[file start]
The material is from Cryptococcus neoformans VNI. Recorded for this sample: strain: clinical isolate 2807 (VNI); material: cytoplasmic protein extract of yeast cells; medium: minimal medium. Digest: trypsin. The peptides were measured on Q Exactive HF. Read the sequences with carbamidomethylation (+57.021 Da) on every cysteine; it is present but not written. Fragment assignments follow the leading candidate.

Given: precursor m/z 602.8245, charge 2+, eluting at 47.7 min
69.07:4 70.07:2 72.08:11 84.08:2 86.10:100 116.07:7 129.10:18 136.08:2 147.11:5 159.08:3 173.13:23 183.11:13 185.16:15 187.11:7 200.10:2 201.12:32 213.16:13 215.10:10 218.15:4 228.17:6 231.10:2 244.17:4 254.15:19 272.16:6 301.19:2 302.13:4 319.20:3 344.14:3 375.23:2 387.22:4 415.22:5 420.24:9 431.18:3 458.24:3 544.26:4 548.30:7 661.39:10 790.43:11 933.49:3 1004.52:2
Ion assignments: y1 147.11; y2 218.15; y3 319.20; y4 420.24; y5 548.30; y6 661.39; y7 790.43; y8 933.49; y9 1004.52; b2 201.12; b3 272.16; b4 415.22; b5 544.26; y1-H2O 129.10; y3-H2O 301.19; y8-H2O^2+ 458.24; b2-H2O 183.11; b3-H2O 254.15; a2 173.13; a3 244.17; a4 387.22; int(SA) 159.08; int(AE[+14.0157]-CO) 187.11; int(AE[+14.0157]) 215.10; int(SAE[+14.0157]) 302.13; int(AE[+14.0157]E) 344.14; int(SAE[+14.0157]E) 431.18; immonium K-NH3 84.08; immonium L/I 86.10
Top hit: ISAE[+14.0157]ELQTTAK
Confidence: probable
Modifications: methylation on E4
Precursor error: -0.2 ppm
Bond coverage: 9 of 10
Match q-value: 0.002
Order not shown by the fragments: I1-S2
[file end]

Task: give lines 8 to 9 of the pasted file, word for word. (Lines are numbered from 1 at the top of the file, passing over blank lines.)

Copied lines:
Precursor error: -0.2 ppm
Bond coverage: 9 of 10